This one’s for the women: thank you

Wildlife biology. As someone immersed in the field now, those words mean many things: research, conservation, exploration. When I declared them as my major at North Carolina State in 2010, I was naive to the path women before me paved in my field. But it didn’t take long to realize most of the core wildlife faculty, most of my classmates were male. Still, I never felt out of place, less than, or in the wrong being a woman in wildlife. Let me tell you why.

At freshman orientation, it was a woman (Rebecca) who grabbed my arm and forged a lifelong friendship fueled on dining hall food, late night study sessions, and a mutual love of the outdoors. As a junior working in a lab at the nature museum, it was a woman (Morgan) graduate student and woman (Ariel) research assistant who showed me the ropes. That summer, the women (Alex, Danie, Lauren, Lindsey, Julie, Erica, Elysha, Elizabeth) of wildlife camp formed a sisterly bond over morning bird quizzes and evening beers by the river.

When senior year rolled around, a woman (Dr. Gardner) professor taught the class notorious for being the most difficult in the wildlife curriculum. A woman (Lisa) interviewed me for my final internship as an undergraduate student that year, too and became a lasting mentor; she still challenges, “Are you doing what you want? Pursue only what you want.”

In my post-graduation internship, a woman (Stephanie) proved that glamour has a place in wildlife and a team of women (Troi, Mary, Natalia, Christina) interns lent helping hands on the others’ projects. Toward the end of that summer, I interviewed with a woman (Marcella) professor who hired me for my first real technician job. When I got to work, a woman (Jenna) trained me. The woman (Dana) graduate student on the project heard when I asked for more and gave me the opportunity to present and publish research on the data I helped collect. When that work was done, it was a woman (Cordie) graduate student who offered a job on her squirrel project. During her brief absence to attend a conference it was a woman (Emily) technician who came to assist me in the field.

When I moved to Missouri, I first worked for a woman (Rami) in a wildlife physiology lab, then with a woman (CJ) on a deer capture crew. The woman (Chloe) graduate student on the deer project balanced her responsibilities with the capture crew and coursework flawlessly. Later, I was hired by a woman (Roxie) to head up an invasive plant removal crew, where I worked with women (Michaela, Hannah) crew members.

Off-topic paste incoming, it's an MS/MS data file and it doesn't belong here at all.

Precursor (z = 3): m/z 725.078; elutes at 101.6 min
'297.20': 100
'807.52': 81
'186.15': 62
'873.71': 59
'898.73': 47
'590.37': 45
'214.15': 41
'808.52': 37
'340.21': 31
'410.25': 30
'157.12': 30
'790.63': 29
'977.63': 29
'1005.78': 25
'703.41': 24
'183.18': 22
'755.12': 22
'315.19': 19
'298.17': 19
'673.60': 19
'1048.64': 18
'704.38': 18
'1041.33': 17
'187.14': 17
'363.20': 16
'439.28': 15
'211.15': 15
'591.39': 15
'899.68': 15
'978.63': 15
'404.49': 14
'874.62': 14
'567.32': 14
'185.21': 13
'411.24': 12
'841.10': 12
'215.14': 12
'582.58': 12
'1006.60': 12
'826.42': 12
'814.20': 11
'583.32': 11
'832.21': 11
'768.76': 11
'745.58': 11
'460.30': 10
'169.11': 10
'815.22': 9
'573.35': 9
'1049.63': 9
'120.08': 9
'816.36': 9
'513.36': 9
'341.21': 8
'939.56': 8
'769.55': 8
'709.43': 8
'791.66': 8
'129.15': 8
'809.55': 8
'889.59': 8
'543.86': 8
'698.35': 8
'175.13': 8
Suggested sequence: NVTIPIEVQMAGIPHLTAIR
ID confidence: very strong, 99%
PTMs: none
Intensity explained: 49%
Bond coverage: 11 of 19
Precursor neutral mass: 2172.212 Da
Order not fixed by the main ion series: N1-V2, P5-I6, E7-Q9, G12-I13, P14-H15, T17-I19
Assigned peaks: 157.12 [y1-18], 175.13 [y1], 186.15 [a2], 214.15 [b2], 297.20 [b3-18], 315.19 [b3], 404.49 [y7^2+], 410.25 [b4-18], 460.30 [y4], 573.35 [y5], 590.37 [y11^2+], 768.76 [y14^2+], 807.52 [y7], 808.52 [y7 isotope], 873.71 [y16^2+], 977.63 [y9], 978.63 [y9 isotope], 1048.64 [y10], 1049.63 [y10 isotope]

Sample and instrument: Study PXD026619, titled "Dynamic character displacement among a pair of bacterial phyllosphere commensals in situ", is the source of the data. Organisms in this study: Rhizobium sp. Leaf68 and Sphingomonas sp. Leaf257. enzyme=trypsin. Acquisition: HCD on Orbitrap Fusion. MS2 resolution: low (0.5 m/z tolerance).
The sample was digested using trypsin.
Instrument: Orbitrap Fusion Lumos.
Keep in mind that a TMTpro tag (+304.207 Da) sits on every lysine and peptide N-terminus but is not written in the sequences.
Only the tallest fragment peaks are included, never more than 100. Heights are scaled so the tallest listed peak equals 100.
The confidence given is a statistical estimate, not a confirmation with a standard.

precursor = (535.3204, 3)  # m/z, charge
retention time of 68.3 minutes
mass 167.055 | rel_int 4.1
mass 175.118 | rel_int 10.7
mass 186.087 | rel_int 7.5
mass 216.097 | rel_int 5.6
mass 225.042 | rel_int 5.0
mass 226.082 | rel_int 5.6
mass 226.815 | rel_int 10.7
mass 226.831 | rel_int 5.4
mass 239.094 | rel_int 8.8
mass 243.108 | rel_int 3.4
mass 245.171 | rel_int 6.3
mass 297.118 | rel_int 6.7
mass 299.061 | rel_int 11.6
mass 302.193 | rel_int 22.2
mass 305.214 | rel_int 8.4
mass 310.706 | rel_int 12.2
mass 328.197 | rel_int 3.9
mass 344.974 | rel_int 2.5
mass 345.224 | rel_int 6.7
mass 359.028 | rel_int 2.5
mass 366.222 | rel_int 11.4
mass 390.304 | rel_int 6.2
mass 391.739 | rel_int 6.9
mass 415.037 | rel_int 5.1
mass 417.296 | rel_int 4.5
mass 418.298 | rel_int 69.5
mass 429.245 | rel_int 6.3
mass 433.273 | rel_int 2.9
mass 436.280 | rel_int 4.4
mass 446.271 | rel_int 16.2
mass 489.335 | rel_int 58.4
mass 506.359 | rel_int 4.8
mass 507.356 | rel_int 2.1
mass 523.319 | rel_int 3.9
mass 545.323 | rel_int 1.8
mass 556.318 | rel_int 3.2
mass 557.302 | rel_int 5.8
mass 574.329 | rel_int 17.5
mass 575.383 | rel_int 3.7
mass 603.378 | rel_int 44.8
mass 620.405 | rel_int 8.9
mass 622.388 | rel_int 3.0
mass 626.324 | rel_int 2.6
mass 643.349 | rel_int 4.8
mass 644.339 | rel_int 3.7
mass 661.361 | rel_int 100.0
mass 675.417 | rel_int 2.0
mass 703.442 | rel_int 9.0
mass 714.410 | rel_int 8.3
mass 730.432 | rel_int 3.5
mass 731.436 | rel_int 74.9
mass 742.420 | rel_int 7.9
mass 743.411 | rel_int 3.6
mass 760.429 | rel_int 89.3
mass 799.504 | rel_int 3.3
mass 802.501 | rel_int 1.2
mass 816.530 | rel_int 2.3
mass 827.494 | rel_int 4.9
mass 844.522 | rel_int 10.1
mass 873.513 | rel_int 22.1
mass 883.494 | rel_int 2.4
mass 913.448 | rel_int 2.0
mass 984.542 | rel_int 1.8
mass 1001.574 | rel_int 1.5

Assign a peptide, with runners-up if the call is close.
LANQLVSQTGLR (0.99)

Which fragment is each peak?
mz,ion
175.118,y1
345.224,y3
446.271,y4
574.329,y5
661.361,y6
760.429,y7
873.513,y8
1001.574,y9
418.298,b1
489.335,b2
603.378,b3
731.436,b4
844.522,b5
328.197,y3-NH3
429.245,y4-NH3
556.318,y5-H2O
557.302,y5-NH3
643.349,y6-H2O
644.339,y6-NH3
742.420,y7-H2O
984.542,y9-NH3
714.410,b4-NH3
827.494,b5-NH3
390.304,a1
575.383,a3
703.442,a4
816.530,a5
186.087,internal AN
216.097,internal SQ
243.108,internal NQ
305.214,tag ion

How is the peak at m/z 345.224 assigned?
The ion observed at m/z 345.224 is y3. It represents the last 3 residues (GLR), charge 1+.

When my graduate position on spotted skunks was still only maybe going to happen, it was a fellow woman (Colleen) mesocarnivore adorer who offered excitement. I ultimately accepted that graduate position and when I requested help from my lab prepping field equipment, it was two women (Lauren, Abby) who volunteered. The only woman (Lori) on my committee was the most enthusiastic of four members to join my thesis efforts.

Of course my journey in this “male-dominated” field included men too. An undergraduate advisor, for example, who believed my language-learning, study-abroading, non-wildlife-related pursuits were valuable. A boyfriend, who in response to whatever new dream job I discover, asks how, not whether we will achieve that dream. A professor and supervisor who will always write that letter or pick up the phone and call his contacts to vouch for me when I apply for a new job. A family that just wants to hear my stories, to know why I love the work I do.

womensmarch-expect-usIt’s a gift to be surrounded by men who can’t fathom the type of person who would sexually discriminate or harass a woman in our workplace. But they know as well as we do, ladies, that our work isn’t done. Women don’t represent half of the wildlife field yet; the stats are even worse for women representing other minorities as well. Multiple women mentioned in this story told me experiences of sexual discrimination at work. That’s what today is about. Thousands of women are gathered in Washington, D.C., standing strong in the face of an uncertain future. Still thousands more are walking in sister marches worldwide. Today is about us standing in solidarity, in celebration, standing together.